Archive | April, 2012

Are You Teaching Your Kids to Hate Writing?

24 Apr

In this blog, I spend a lot of time talking about how I try to teach my students to love writing. Just as important, though, is NOT teaching your students to hate writing–something that many teachers, myself included, do accidentally all the time.

Here are three surefire ways to teach your students to hate writing (and some ideas for how to avoid them):

1. Use writing as a punishment. We are all familiar with the image of an Anne-of-Green-Gables-type kid being forced to write “I will not lose my temper” a hundred times on a blackboard. We laugh at the idea, but modern teachers still pull this kind of stunt all the time. Have you ever heard (or said), “If y’all don’t settle down, I’m giving you twice as much homework tonight!” or “Since you all were horrible to the substitute teacher, you all have to write a five-page apology letter to her.”

But here’s my question: Has giving extra writing assignments as punishment ever made a disruptive child sit down, cock their head thoughtfully, and say, “Why golly! You’re so right, teacher! I really should love learning more than I do. I’ll be sure to work hard and care deeply about the quality of my academic papers from here on out”? Classroom rules and consequences are an important part of many well-managed classrooms, but there are plenty of useful consequences that are non-academic, such as lunch detentions or phone calls home, and using these can help your student separate their behavioral consequences from their interest in their schoolwork.

2. Don’t give any feedback. Students thrive on feedback; they love to know what they are doing well and what they need more help with. Without timely, meaningful feedback, writing assignments can feel like writing to a pen pal who never writes you back–draining and pointless.

3. Don’t let your students do creative writing projects. It can be hard to save time for creative projects when we are faced with countless testing requirements, but it is more important now than ever. Writing poetry, stories, and plays inspires students to care about writing (and it also teaches them important skills, as well.) Consider setting aside one day each week for creative projects, or offering creative responses as a more fun alternative to literary essays or multiple choice tests.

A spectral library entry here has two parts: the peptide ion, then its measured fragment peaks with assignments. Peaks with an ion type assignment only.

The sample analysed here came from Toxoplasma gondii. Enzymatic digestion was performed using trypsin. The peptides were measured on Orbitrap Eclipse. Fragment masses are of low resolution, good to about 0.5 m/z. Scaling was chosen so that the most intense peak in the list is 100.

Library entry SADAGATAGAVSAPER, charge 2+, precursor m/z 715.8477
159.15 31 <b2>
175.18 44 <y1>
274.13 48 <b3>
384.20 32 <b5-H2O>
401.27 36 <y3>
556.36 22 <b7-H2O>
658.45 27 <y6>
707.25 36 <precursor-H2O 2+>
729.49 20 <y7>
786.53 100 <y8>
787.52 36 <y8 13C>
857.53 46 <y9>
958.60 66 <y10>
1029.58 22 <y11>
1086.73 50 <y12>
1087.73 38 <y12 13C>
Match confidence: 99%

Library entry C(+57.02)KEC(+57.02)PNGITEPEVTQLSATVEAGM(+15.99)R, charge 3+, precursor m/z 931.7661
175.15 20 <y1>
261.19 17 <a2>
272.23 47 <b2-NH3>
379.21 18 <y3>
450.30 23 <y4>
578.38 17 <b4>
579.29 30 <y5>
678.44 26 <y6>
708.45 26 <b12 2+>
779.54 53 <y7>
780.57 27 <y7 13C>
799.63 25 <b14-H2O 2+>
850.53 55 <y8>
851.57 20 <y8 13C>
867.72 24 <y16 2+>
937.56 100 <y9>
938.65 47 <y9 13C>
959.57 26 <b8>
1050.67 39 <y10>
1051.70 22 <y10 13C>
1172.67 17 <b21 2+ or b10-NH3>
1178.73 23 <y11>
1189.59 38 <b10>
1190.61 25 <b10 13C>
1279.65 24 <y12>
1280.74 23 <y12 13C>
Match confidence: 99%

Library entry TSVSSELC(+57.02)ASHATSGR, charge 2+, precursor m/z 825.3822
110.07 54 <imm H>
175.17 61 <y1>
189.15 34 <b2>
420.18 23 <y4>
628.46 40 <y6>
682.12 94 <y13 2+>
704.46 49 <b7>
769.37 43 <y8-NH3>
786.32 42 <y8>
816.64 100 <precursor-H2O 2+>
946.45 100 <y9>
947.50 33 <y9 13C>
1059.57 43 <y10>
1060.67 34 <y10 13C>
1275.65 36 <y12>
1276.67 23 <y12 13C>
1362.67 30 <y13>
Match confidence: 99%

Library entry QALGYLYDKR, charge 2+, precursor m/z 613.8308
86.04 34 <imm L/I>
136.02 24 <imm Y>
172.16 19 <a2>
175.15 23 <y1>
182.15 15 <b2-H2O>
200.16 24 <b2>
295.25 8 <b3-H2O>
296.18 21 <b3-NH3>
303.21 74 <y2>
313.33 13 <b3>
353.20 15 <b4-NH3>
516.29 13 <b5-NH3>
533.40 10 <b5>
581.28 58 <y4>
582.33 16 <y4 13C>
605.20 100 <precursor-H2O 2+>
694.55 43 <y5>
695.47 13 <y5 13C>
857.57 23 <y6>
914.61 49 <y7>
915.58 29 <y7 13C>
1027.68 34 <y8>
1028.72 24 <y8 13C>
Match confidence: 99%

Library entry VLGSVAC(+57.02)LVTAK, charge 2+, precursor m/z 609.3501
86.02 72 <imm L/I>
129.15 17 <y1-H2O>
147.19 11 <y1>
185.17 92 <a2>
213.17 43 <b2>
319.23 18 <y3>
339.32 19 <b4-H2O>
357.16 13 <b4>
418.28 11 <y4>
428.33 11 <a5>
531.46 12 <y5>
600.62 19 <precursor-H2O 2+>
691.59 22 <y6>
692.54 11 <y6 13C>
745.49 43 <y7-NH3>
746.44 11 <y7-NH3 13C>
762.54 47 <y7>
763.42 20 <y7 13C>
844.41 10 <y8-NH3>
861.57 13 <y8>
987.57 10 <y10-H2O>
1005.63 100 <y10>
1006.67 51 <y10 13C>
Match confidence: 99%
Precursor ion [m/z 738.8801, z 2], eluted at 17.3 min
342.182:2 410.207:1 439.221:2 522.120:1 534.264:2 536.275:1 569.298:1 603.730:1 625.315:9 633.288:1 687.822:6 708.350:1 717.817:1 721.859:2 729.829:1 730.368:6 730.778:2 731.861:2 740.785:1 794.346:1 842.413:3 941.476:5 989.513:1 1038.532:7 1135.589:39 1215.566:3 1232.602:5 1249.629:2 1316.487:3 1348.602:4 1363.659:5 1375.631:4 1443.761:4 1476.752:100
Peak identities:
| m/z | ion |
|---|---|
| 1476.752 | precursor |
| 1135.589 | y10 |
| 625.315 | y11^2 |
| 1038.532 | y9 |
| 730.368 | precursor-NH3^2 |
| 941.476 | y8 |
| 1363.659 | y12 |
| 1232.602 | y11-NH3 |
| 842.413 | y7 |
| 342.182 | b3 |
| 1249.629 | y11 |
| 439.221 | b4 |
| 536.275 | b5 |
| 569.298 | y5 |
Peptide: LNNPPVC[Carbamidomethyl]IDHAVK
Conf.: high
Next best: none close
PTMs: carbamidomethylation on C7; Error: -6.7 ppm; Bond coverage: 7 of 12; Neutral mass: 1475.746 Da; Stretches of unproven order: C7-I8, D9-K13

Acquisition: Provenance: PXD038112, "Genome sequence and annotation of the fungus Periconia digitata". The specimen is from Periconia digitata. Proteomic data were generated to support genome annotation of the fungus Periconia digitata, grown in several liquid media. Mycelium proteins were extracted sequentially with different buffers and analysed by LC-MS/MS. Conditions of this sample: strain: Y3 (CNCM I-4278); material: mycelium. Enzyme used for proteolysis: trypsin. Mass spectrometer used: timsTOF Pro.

What do you do to keep your students excited about writing? Let me know in the comments section!


Want Your Students to Write More? Tell Them to Write Less.

13 Apr
girl, writing Deutsch: Maedchen, beim Schreiben

girl, writing Deutsch: Maedchen, beim Schreiben (Photo credit: Wikipedia)

A blank page isn’t just a piece of paper. To some, a blank page represents possibility and creativity. To most people, though, (especially students) it just looks like a failure in progress.

I have watched hundreds of students admit defeat the moment they pulled out a fresh sheet of paper. They tell me, “I don’t know what to write,” or “I can’t write,” or even, “I don’t feel like writing.” But I have one simple trick that gets them over the hurdle, and it has never failed me:

I write the first sentence for them.

It looks like this:

“Jaquan, what have you got so far?” (Jaquan shrugs passively and looks down at his blank page.) “You mind if I help you get started?” (Jaquan shrugs passively again and I pick up his pencil.) “We’re writing similes for ourselves. So let’s start with weather. If you were a kind of weather, what kind of weather would you be?”

He thinks. “A storm.”

“I like that. What makes you say a storm?”

“‘Cause I get mad.”

“When do you get mad?”

He ponders this for a moment. “When my brother takes my stuff.”

“Great. I’ll write down, ‘When my brother takes my things, I am like an angry storm.’ Is that okay?” I write it down, and Jaquan reads it over, pleased. “Awesome. That’s really good. How about we take turns writing? You do one, and then I’ll come back and write the next one for you. Why don’t you write about an animal. Tell me what kind of animal you would be and why.”

Jaquan picks up his pencil and starts to write.

Sometimes, that’s all it takes. Sometimes I take turns with the student for a few minutes before I say something like, “Oops, looks like Terrell needs my help, too. Why don’t you keep writing and let me know if you need help. You’re doing great.”

So why does it work? I have two theories:

1. It shows your student that you care. By taking the time to write down their words yourself, you are validating their thoughts and showing the student that you care about what they have to say. This alone is enough to inspire most stuck students.

2. It gets rid of the scary blank page. Facing down a blank page can be daunting. By writing down the first few sentences yourself, you help the student overcome their fear of getting started.

Of course, I understand that in a hectic classroom you may not always have time to do it yourself. If you can’t personally write down what your student says, here are some other options:

  • Have students work in teams and write down what the other says. If you have recording devices, this is a great time to use them.
  • Try using dictation software, if you’ve got it.

Do you ever write for your students? How does it work for you?

Got Lazy Students? Get Them Writing With One Simple Trick.

10 Apr
US Navy 021114-N-5862D-007 Students playing fl...

US Navy 021114-N-5862D-007 Students playing flag football (Photo credit: Wikipedia)

A few weeks ago, I had a student who kept goofing off during writing time. He had written barely a sentence, and he kept distracting the students around him. I knew that he was clever and fully capable of doing the assignment; he was just being lazy.